He is employed by Cathedral Works Organisation Ltd (CWO) of Chichester, West Sussex, and is the first winner of the new award, described as “an accolade for a stonemason with a minimum of five years’ post-qualification experience, who has shown high standards and has a portfolio of projects that illustrate their work”.

Dennis (58) who lives in Chichester has worked on fire damage repairs at Windsor Castle and the repair and restoration of St.George’s Chapel at the castle, which won an award from the Stone Federation last year. He has also worked on projects at Chichester Cathedral, Hampton Court Palace and Christchurch Priory in Dorset.

In naming Dennis as their winner the assessors commented “He shone out way above most applicants, He is a man who has been in the industry since qualifying in 1972. He continues to pass on his skills and knowledge to other masons, demonstrates regularly that he can work on the tools but most importantly, he manages the team, the contract and instills confidence in the client.”

Dennis received a certificate and cheque for £500 as his prize and confessed to being “embarrassed” when he first heard that he was the winner. “I am not one to showboat and make a fuss,” he said, “but at the awards ceremony, when so many people were complimenting me, I began to feel that I did deserve the award. I know that I always try my best”.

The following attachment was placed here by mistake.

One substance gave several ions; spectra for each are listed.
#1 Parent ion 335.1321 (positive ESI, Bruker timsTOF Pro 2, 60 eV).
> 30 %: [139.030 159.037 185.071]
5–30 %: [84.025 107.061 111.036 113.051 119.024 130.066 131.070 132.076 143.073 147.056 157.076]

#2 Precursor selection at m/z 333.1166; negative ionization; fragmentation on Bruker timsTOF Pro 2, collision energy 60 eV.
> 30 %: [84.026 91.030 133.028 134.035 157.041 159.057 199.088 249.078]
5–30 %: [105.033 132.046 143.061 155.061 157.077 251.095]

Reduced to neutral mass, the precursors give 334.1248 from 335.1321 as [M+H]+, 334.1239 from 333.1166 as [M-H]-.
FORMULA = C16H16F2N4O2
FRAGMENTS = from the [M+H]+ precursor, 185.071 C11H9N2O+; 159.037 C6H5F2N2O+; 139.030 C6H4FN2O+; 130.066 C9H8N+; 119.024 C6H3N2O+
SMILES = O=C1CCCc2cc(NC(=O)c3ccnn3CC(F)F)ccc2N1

His career in stonemasonry began almost by accident. “I didn’t really know what to do when I left school, but I got a job as a storeman in Chichester Cathedral. “I got friendly with the apprentice masons who were there and after a while decided that it might be a career that would be of interest to me. I was lucky enough to get a chance with CWO Ltd and have now been with them for 44 years”.

Two Certificates of Merit were also awarded and they went to self-employed Piers Merry, whose projects include work at High Head Castle in Cumbria and to Ben Newman of Stonewest Limited, who has worked on high-profile projects in Trafalgar Square and Oxford Street, London.

Jane Buxey, Chief Executive of Stone Federation Great Britain said: “Awards for trainee and improver masons already existed but we felt there was also a need to recognise the more experienced craftsmen in our industry and Dennis is a worthy winner. The standard of entries was very high, but that was only to be expected when you see the wonderful work being carried out by craftsmen throughout Britain”.

The Duke of Gloucester Awards were first introduced in 2007 in honour of the Duke, who is a liveryman of the Worshipful Company of Masters and a member of its Court since1995.

This year’s award for ‘Improver Mason of the Year’, sponsored by The Worshipful Company of Masons, went to Alan Spittle, who is employed at Salisbury Cathedral who said “I am fortunate that my work at the cathedral is varied and ensures that all aspects of being an improver mason are covered”.